Again, you don't need a death grip with the iPhone 4, just touching it in that are is enough. Even a natural holding position will often touch that area, a finger on it it is enough.
    07-18-10 07:09 PM
  17. sivan's Avatar
    Excuses.

    you posted youself next to the link they couldnt get the call to drop. What were we discussing? Calls dropping. Thus the link means nothing towards dropped calls.

    Its not lawyering its common sense. You dont make a conclusion without some kind of supporting proof of such. And a dozen or so youtube videos is not support for 3 million iphone users all having the issue.
    Did the test demonstrate that the voice was cut off once the black mark was touched, yes or no? How do you explain that if there is no problem?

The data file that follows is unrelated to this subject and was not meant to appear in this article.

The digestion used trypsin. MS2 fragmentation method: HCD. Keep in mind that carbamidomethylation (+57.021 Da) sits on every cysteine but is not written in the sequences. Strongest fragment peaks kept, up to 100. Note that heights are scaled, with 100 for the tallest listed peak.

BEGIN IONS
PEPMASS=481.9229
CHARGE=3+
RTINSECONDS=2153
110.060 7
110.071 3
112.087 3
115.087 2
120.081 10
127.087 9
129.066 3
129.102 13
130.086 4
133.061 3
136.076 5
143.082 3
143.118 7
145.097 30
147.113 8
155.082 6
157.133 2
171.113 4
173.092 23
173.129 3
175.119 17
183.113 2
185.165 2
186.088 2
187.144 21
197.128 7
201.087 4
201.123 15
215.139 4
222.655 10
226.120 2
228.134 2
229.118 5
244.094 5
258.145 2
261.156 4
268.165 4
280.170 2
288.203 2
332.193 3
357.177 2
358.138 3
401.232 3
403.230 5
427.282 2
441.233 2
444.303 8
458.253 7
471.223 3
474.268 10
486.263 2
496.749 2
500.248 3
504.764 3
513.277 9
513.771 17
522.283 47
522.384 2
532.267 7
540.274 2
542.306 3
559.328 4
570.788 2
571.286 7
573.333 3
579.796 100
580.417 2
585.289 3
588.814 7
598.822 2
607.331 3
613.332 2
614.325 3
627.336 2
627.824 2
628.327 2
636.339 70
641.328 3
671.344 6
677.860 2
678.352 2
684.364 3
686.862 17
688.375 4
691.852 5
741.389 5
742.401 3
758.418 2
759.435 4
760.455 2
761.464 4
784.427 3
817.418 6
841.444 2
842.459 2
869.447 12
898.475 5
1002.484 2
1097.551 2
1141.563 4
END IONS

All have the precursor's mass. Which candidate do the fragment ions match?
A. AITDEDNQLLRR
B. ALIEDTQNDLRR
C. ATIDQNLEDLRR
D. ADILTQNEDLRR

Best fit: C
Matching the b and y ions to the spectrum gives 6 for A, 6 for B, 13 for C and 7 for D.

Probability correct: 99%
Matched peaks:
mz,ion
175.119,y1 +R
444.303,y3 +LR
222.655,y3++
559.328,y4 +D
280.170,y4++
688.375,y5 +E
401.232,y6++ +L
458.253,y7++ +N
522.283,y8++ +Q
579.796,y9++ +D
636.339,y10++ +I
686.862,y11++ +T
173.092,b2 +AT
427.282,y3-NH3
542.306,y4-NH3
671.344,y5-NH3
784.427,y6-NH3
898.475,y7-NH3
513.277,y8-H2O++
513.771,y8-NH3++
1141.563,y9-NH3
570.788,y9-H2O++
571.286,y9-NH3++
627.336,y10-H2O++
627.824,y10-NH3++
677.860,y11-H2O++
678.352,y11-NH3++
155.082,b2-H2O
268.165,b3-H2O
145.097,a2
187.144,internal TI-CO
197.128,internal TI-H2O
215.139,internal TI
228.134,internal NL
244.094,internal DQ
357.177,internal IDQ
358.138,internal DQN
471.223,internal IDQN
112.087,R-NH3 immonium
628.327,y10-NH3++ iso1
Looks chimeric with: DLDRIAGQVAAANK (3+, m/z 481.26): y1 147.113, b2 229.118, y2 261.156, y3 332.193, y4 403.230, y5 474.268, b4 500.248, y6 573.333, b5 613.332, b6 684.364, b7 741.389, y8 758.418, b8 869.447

07-18-10 07:12 PM
  18. Roo Zilla's Avatar
    Well, it's obvious that people are willing to tolerate dropped calls, as they have for 3 years now, use bumpers or try holding it differently. But all these things detract from the product for prospective buyers, and I'm one such prospective buyer after all.

    If it has to be used in a case, then it's really a lot thicker and less appealing than competing devices and it's misleading to continue marketing it using slick photos of a naked iPhone. And if it needs to be held in a specific manner that is different than what phone users expect, that also needs to be explained upfront.